Police Violence Protests Proliferate
The nationwide protests against police violence and lawlessness have continued to escalate despite, or perhaps because of, violent police responses to the large gatherings. People are angry at the government failure to build or maintain infrastructure (roads, sanitation, power distribution). Since 1980 the poverty rate, as in the percentage of people living on less than $400 a year, has gone from 28 percent to over 60 percent today. For over four decades, the oil money has been going to less than twenty percent of the population, leaving most of the rest worse off today than they were in the early 1960s, before the oil exports began. The cost of corruption is too visible to ignore and a growing number of Nigerians fear corruption more than government threats of increased violence to suppress the protests.
A side effect of the protests has been accompanied by criminal groups getting involved. The gangs use the protests as a cover for looting, robbery and kidnapping. These are the normal activities of the many gangs in Nigeria and with the police preoccupied with what began as the anti- SARS (Special Anti-Robbery Squad) demonstrations.
The SARS protests were triggered by recent revelations about widespread illegal, and often fatal for victims, behavior by SARS units nationwide. Police violence and corruption are nothing new and SARS was originally formed to deal with that problems. Soon SARS became part of the problem. Government promises to deal with this were unconvincing. Police misbehavior has been around for decades and survived multiple efforts to reform it. The government has to come up with something new to calm things down, especially since many of the protests have also pushed for a reduction in corruption and an increase in government competence. These issues are what got Boko Haram going in the north. First Boko Haram was non-violent but that changed when the security forces began killing large numbers of Boko Haram leaders and members.
The government response involved more police violence, as well as identifying and arresting protest leaders, or anyone suspected to being a protest leader. In addition, the government ordered banks to freeze the accounts of people the government believed were leading the protests. This was regarded as another example of corruption and encouraged more protests. It’s not just the corruption, but some other government failures as well. This includes the inability to eliminate the Boko Haram violence in the northeast and the growing tribal violence in northern and central Nigeria.
Dozens of SARS policemen are being expelled from the national police and many of them are being prosecuted. Many doubt that SARS will stay disbanded. SARS was created in 1992 to go after those responsible for the more outrageous forms of robbery, kidnapping and abuse of power in general. SARS was given wide powers to investigate and arrest suspects. Like the rest of the national police, SARS soon went bad and became notorious for extortion, false arrest, kidnapping and so on. SARS has already been “purged” and “reformed” many times but the current uproar was generated by a current scandal that triggered renewed interest in the many past SARS transgressions that were captured by cellphone photos and videos. While the nationwide demonstrations focused on SARS it was also about the similar depravity and corruption found throughout the security forces (police and military). Decades of popular protests have called for needed reforms. Politicians promise reforms but those reforms never happen. The popular attitude is that the government will allow the police to quietly reconstitute SARS, probably under a different name.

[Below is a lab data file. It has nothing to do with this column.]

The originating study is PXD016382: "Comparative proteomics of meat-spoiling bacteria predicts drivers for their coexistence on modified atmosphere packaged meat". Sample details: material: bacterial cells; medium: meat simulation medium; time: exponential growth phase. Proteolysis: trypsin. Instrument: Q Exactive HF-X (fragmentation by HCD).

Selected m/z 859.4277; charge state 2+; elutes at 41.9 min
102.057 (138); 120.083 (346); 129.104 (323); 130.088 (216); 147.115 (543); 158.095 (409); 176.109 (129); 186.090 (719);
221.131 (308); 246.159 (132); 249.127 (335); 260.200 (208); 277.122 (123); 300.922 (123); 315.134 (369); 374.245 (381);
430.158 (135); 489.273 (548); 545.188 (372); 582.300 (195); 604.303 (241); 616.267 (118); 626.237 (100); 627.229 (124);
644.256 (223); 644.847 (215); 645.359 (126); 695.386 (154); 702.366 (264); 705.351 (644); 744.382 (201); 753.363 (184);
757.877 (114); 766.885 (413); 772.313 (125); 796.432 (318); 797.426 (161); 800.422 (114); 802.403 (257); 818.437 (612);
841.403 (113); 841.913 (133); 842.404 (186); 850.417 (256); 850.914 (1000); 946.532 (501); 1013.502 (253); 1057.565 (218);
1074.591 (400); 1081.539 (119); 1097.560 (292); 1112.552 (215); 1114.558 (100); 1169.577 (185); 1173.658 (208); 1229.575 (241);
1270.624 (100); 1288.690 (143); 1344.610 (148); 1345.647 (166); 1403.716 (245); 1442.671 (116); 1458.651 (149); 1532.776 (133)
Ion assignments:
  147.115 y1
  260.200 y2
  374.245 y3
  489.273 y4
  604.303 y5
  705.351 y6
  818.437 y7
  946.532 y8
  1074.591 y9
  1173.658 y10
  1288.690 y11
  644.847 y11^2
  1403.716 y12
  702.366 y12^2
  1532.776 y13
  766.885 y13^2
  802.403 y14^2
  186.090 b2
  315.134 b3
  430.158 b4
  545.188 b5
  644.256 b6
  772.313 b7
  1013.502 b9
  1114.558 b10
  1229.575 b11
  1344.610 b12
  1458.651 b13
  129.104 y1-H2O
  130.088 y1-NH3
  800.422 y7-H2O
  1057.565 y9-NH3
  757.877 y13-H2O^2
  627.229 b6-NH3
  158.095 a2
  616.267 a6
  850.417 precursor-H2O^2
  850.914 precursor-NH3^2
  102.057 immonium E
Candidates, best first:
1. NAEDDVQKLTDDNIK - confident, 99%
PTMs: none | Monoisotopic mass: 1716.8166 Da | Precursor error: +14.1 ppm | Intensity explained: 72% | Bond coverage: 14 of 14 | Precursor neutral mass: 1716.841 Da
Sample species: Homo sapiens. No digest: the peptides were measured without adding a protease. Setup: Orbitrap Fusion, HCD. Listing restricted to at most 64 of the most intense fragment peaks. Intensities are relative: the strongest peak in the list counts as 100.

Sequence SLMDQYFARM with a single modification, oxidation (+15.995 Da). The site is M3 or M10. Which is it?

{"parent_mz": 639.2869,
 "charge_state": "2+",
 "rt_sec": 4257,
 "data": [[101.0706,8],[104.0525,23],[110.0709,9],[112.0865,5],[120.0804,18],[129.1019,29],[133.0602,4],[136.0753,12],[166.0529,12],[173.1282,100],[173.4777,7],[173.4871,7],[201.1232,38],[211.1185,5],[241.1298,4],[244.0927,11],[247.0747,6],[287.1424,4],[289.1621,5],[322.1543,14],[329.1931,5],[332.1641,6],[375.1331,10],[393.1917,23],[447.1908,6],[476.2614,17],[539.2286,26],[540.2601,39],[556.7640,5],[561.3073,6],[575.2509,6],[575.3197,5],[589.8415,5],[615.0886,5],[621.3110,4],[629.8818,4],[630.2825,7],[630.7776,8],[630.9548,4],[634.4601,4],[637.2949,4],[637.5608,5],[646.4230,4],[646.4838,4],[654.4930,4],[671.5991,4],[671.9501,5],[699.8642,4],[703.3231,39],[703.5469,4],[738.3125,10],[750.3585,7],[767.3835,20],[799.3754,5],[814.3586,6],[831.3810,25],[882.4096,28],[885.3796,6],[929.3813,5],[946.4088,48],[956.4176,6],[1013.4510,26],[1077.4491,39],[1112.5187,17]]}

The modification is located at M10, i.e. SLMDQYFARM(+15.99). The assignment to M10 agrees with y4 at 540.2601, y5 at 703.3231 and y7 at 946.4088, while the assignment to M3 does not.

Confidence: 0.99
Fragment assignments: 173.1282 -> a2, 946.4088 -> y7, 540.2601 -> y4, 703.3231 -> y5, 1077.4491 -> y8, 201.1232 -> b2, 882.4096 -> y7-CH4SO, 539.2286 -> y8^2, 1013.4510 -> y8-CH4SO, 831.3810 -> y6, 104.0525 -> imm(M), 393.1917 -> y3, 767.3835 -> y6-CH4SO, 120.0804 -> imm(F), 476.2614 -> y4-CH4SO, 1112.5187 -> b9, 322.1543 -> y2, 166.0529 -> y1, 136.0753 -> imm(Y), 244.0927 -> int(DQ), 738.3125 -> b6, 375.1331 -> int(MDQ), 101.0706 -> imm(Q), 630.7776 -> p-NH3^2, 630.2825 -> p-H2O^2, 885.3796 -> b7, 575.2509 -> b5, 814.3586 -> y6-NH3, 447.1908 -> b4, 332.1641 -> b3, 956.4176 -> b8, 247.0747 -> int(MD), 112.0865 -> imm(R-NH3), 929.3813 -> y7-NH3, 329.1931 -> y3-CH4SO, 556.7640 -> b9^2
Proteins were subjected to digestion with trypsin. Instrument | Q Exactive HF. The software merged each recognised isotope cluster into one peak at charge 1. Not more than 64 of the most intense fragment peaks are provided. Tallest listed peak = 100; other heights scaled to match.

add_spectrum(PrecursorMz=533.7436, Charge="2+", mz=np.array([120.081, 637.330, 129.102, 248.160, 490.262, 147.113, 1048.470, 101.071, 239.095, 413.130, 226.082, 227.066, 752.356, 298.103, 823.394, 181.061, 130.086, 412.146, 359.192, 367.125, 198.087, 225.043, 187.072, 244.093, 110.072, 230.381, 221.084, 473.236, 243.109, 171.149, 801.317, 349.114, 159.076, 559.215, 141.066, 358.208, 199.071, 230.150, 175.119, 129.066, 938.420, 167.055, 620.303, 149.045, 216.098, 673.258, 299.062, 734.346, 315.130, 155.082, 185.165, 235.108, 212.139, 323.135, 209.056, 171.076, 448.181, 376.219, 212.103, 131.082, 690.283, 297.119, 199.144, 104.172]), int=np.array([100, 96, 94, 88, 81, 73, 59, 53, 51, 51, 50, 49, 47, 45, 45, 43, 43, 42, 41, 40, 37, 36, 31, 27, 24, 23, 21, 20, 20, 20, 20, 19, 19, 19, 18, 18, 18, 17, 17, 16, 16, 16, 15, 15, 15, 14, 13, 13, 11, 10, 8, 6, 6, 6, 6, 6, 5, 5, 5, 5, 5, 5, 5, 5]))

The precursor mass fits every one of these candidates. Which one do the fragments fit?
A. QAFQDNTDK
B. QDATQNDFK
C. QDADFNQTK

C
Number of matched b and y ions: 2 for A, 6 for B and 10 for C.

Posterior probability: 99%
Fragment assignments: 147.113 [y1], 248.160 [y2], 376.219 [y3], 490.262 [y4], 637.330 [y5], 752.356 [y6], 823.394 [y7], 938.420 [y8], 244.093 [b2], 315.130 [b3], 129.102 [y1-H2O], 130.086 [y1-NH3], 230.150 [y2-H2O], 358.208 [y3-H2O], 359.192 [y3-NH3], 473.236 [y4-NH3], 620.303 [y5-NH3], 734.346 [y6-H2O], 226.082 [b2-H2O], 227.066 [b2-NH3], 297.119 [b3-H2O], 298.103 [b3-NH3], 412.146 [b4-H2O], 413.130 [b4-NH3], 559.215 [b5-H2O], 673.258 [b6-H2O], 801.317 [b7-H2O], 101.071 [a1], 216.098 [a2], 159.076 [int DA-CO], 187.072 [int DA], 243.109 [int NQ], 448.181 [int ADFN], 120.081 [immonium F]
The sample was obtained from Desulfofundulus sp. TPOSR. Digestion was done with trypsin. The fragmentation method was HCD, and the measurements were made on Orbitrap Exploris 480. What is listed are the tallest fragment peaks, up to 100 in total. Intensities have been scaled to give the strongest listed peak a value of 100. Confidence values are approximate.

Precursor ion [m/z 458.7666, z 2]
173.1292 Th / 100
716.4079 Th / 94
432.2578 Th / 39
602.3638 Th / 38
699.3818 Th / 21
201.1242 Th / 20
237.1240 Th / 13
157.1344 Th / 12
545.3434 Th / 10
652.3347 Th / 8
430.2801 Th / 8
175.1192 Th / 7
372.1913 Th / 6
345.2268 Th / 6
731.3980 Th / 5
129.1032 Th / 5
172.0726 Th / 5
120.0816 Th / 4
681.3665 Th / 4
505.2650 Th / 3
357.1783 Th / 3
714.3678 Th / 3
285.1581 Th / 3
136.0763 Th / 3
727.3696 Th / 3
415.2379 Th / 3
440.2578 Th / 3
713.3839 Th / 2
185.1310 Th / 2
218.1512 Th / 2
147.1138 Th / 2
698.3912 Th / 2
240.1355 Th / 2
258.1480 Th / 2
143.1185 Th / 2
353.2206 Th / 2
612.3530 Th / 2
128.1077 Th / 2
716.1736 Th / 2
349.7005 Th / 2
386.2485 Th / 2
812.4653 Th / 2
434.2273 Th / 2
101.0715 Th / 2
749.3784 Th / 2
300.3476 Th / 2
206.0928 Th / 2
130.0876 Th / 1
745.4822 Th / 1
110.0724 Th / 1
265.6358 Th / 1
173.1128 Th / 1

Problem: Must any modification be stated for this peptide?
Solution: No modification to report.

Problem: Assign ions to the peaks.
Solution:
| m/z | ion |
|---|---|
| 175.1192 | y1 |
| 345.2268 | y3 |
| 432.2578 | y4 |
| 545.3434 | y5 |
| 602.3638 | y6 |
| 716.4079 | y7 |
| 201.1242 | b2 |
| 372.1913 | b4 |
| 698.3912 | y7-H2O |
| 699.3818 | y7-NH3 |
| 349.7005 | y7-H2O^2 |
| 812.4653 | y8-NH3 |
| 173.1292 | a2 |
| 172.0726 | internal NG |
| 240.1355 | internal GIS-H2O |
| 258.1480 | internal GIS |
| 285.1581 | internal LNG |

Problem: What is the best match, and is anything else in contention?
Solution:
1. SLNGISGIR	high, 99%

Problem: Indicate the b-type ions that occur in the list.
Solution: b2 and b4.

SARS is but one small part of the 360,000 strong national police. SARS, and similar specialist units, were formed since the 1990s to create less corrupt specialist police who would be more reliable in dealing with specific problems. These specialist units were supposed to be monitored more closely to keep the corruption in check. Since there were SARS detachments in each of the states, there were differences and in some states the SARS unit was less corrupt than other SARS units as well as the police as a whole. It’s the violently corrupt SARS units that get the most attention. Such bad behavior is common throughout the national police and several major reform efforts over the last three decades have failed to solve the problem. In part this is because corruption is so pervasive and entrenched throughout Nigeria, especially among politicians and government employees.